NASCAR Sprint Cup: 12 Tracks That Would Be Better for the Chase's Final Race
The Chase currently is chock full of comfortable 1.5-mile tracks, including the finale at Homestead, but NASCAR could really shake up the game plan for the Chase by changing the location of that all-important last race of the season.
The eventual winner of the NASCAR Sprint Cup Championship should be able to win and finish well at all different styles of track.
Drivers experience a level of comfort when the schedule gets beyond tracks in the Chase like Martinsville and Talladega, which can really ruin their standings in the points.
It may be a tough pill to swallow for the drivers who are battling for the title, but how great would it be for the fans to see the grand finale at a track that could totally erase any predictability of who will be the champion.
Having the Chase finale at a track with some special significance, be it location, historical factors or just ambiance that is colorful and exciting, could draw in more fans for that all-important last race of the season.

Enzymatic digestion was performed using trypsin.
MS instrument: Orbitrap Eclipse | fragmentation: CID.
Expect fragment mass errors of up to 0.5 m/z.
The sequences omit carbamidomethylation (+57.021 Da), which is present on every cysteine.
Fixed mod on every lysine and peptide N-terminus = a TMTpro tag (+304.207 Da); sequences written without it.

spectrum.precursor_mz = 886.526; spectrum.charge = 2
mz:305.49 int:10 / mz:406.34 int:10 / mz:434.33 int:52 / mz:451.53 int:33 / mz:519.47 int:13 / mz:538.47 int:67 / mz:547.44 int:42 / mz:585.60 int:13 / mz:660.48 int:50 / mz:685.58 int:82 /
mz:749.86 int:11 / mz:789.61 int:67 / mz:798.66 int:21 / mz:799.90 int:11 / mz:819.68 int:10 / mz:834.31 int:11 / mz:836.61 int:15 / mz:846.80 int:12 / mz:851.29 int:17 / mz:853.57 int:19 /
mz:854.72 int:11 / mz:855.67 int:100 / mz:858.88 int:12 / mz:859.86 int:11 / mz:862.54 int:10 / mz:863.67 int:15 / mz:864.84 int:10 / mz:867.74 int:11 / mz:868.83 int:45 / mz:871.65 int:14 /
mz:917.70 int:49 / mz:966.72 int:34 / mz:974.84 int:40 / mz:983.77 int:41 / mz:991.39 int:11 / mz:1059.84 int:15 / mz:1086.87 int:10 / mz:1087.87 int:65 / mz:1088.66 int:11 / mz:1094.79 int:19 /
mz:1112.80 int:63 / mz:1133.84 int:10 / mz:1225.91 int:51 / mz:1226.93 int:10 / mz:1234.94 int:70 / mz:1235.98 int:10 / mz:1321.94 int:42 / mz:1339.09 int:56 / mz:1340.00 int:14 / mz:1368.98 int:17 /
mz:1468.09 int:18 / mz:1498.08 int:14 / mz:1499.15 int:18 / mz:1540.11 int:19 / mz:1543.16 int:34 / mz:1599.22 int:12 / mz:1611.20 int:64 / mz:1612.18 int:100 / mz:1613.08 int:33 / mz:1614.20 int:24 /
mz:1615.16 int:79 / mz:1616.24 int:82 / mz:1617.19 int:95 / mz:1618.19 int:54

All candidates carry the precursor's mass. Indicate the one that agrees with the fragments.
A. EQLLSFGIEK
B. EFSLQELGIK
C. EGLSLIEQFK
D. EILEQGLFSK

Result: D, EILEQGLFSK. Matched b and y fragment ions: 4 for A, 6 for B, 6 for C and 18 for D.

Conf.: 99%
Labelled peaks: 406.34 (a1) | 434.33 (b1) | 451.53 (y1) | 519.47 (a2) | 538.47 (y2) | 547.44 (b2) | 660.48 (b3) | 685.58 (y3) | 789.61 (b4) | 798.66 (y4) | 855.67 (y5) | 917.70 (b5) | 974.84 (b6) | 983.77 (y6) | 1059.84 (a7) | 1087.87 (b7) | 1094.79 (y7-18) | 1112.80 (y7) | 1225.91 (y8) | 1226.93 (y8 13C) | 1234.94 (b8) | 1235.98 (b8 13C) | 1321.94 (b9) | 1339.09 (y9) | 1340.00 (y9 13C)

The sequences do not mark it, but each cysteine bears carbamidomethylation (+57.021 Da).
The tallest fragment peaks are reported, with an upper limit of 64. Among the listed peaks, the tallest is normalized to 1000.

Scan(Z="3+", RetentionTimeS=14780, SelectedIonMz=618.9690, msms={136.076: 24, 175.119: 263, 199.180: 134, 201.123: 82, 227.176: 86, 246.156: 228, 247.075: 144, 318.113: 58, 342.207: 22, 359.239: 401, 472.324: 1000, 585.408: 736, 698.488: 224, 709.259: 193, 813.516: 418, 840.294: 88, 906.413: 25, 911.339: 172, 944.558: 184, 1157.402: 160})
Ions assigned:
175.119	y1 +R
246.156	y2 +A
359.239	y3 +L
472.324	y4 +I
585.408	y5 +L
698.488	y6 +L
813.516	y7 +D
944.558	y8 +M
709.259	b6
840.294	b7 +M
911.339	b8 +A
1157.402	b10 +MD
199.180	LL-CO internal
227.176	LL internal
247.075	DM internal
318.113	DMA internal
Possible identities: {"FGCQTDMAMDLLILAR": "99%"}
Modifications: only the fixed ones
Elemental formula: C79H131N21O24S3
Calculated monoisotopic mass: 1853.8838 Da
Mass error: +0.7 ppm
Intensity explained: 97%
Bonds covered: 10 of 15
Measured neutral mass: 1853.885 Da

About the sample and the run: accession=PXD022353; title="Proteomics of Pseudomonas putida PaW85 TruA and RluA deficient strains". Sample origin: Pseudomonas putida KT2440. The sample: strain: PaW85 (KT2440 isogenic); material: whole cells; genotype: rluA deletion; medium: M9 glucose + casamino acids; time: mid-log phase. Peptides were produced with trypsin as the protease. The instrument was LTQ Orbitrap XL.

The Homestead-Miami Speedway is a lovely facility near a major city—Miami—in south Florida, but it sits on the edge of the Everglades in an area not especially known for NASCAR racing.
More people tuned in to watch the 2011 Ford 400, but it was to watch the heated competition between Tony Stewart and Carl Edwards. Stewart had won four Chase races and winning a fifth seemed unfathomable, yet he did it.
Let's switch up that season finale race and look at some scenarios that might make for better fan enjoyment and greater challenges for those contending for the title.
Low and behold, we had the best Chase ever in the 2011 season, but that is an anomaly. More often, we see a race on yet another intermediate track and, often, we pretty much know who will win the Cup title.
It is important to have yet another factor in the Chase finale that can be a true game-changer. Ending the season at a track that would attract fans on its own merit, regardless of who is contending for the title, would be icing on the cake.